POWER OF THE PEDAL: Pirates bring the interactive screening experience to the public
On Saturday 29th of September, Pirate Cinema attended Polderweg Damoclash festival, (located in Amsterdam-Oost), with their five-wheeled bicycle installation. Pirate Cinema’s essence lies in the synthesis of the mobile media and in its inclusion of the socially engaged message of public participation. As a non permanent object, rooted in a physical space, but at the same time detached from it, it has acquired the ability to create a media space anywhere. A communal bicycle that is exposed to visitors, invites them not only to engage in the viewing experience, but also to support the functioning of the instrument itself. If audience participates, a common experience is created. It is a unique practice that forms a cross-combination of the locative media and the urban screen projections.
Pirate Cinema is a five-wheeled bicycle that enables three people to ride it, or produce electricity, by the simple act of pedaling (forward and backwards accordingly). This moving installation is equipped with an audio-visual and sound systems that allow various interactions to happen. Conceived in a form of installation, but being a part of a wider movement, the organisation behind Pirate Cinema promotes principles of social justice by engaging notions of art in the public space, and empowerment of people and sustainable energy. Short films, movies, experimental music and performances are all displayed in the pursuit of creating fun, and sustainable media art.
Regarding the medium content, selection of material undergoes a democratic process, in which everyone willing to participate and provide the content for the screening, play a tune, or be a DJ, is free to do so. It presents us with an alternative to a static movie-night-out at the cinema.
Pirate Cinema and its collective bear close resemblance to that of the urban screen projections. It is stated that, in doing so, Pirate Cinema managed to engender collective moments in public spaces (Taylor; 2005).
The experience of film, photo and music is provided by the audience itself – producing electricity by the act of pedaling enables technological equipment to function. Furthermore, audiences are stimulated to engage with the Pirates by bringing and plugging in their own material. In addition, this onsite engagement occurs in a real-time.
Through Pirate Cinema, we are expected to partake in a social activity, that not only embodies active participation, but also includes technological and socio-cultural engagement. Indeed, as Auerbach claims, these types of urban screen projections are experimental, and at times things can turn awry. Sometimes equipment fails to work, movie formats collide with the software used, or no one feels like cycling.
Bringing social issues closer to their on-wheels-cinema, is an unconventional, but at the same time very effective way of guiding the visitors into their roles. Not as passive viewers, but as active members as they are expected to take part in the production of artistic work and experience. The result is a shining cinema with beams of light projecting onto it, without the necessity of a permanent space, and all charged by the mere power of two pedals.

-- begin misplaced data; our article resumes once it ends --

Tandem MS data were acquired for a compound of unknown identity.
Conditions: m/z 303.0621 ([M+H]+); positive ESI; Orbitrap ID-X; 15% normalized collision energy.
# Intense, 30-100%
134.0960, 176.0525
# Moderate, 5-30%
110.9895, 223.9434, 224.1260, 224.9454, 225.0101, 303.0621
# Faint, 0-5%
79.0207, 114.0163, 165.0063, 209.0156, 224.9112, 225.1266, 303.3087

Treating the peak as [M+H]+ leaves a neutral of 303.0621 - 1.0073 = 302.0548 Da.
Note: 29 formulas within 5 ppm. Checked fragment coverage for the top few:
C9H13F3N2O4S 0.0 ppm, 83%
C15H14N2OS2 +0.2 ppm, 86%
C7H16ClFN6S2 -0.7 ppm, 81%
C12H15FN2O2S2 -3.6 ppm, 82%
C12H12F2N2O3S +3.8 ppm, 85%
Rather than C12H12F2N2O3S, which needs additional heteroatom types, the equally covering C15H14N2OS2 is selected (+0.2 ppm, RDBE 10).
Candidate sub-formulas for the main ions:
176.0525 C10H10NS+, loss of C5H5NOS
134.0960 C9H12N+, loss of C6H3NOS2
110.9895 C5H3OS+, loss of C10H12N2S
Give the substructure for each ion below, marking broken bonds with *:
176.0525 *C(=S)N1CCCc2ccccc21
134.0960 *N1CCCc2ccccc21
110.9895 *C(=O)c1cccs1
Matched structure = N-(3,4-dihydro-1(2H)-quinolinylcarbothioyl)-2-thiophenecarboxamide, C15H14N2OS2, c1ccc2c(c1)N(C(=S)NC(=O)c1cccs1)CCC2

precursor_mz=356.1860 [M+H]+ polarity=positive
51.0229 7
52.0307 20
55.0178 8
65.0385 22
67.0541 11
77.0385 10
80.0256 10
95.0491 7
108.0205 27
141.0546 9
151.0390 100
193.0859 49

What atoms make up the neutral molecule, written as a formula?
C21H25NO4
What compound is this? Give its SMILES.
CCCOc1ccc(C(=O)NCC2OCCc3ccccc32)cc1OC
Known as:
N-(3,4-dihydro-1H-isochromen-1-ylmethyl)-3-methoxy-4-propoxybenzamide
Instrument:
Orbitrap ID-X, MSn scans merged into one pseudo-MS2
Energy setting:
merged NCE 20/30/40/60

More curiously, Pirate Cinema does not follow a specific set of rules, no regular code of conduct and up til now it has remained under the radar.
Pirate Cinema forms part of a number of interactive screen projections in the City of Amsterdam and the Netherlands at large. Another relevant project, Dropstuff.nl, also represents a great value. This organisation embeds urban projections in public spaces, such as city squares, parks and train stations in order to stimulate active participation.
DROPSTUFF.nl – a ‘museum without walls’, functioning as a cultural space, and displaying art with the use of a digital medium, making it available to the wider audience. Artwork presented includes movies, media artifacts, or games of an artistic value. Its main purpose is to bring the digital media work into the public space, and initiate participation in live broadcasting of the artistic program. Daily exposition in different locations – such as railway stations, central squares, or parks, is a method of increasing awareness of new media arts among general population. Dropstuff Netherlands also provides smaller screens for the museum exhibitions, cultural and educational institutions, and is responsible for the live broadcasting online on live.dropstuff.nl. Events, as well as the online streaming, can both be synchronized in a real-time, which makes the interaction possible with as little as the usage of a simple broadcasting software on smartphones, or the passers-by participation in games played with other users.
By emphasizing the elements of play and interaction, Pirate Cinema and actors like dropstuff.nl, create a sphere of negotiation and a public conversation regarding the particular screening experience. Yet, it becomes clear that the Pirate Cinema beams a larger sense of the immediateness, the re-interpretation of the notion of activity performed inside, as opposed to the aforementioned commercial cinematic experiences. Whilst doing so, visitors internalise not only the screening, but also gain more understanding of the elements needed to take on, feel, see and experience the performance. They expose the extent, to which the simple and invisible things like electricity are vital to your experience of the screen. Within that framework, they challenge traditional concepts of presence, distance, and time, while engaging their audience with one singular simultaneous experience.
Auerbach, Anthony (2006) “Interpreting Urban Screens.” First Monday.
Lester, Martin (2006) “Urban Screens: the beginning of a universal visual culture.” First Monday.
Taylor, Kate (2006) “Programming video art for urban screens in public space.” First Monday.